Robert J. Bradbury wrote:
> This is another message that I sent to Chris, that may possibly of
> general interest to the group.
My reply to Robert follows.
Robert J. Bradbury wrote:
> Chris, you need to rethink this unless we get progress on the legal
> front. I was contacted by a person from Oregon a few days ago
> about my perspective on aging research. During the discussion
> I pointed out the problems that the illegality of pre-death
> cryonic suspensions drives up both our health care costs *and*
> effectively *kills* people.
Thanks for your comments.
Absolutely, legalizing pre-death cryonic suspension should be a high priority for us. If extropians ever care to get into the dirty business of politics this might be a starting point.
I've been following the situation in Oregon and the resulting congressional action with great interest. Congress' first attempt to override Oregon's death with dignity act failed, but they've revised the bill to accomodate the concerns of the AMA, who are backing the current attempt. The current legislation is already out of committee and looks like it may pass.
Recently I had suggested to cryonet that we try to lobby congress for a "cryonics exemption" to the bill that would outlaw assisted suicide nationally. I got responses from Saul Kent and Charles Platt, mostly indicating that they'd considered this before and still thought it was too much of a long shot.
In the future, such an effort might be successful if cryonicists and extropians made repeated contributions to a single congressman, with the explicit understanding that we expect a simple exemption from the ban on assisted suicide. We may be small and unable to deliver votes, but we're disproportionately well off. 40 individuals making the maximum contribution equals $40,000 for a congressional campaign - perhaps enough to buy their efforts on a small, insignificant rider bill that would draw the attention of only the most meticulous beltway policy wonks.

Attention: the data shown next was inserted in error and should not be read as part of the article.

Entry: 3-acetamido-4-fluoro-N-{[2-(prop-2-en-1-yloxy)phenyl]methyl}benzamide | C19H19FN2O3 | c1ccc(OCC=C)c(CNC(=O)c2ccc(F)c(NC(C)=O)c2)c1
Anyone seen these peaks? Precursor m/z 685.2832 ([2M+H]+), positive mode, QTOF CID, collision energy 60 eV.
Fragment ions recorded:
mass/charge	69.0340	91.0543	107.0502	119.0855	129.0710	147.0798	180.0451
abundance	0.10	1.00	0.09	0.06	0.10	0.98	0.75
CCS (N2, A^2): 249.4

> Doing that requires a *significant* change in the legal environment.
> I suggested to the person I spoke with, that after she investigated it
> further, that Oregon might be an interesting place to put such
> an innovative idea on the ballot. They have a history of being
> very innovative in health care funding as well as things like
> "the right to die" [or suspend]. You probably want to do it
> after "The First Immortal" comes out as a movie.
Thats a great idea - A ballot initiative would be another way to accomplish the same thing, also requiring some money plus grass roots action. Oregonians for Death with Dignity might be willing to join our cause too, assisting with the manpower requirments for such a move.
Passing this kind of referendum would kick the ball back to congress, and they would then have to decide whether the bizzare wishes of 800 or so technophiles justifies more national legislation. Hell, the goverment has made bigger accomodations to the Amish then we'd be asking for, so I can't see it becoming a big deal.
You're right, of course, that we may want to wait a bit before we get into the fray on this issue. But there's no harm in discussing and planning our eventual political plays now.
I've also spoken with Kathryn Aegis about future political action for transhumanism (we're both in DC and working together to build a local group). Perhaps we could set a five or ten year goal to establish a seperate DC based institute to act as lobbying and politcal action arm for extropy/cryonics/transhumanism?
Ambitious, but potentially very valuable.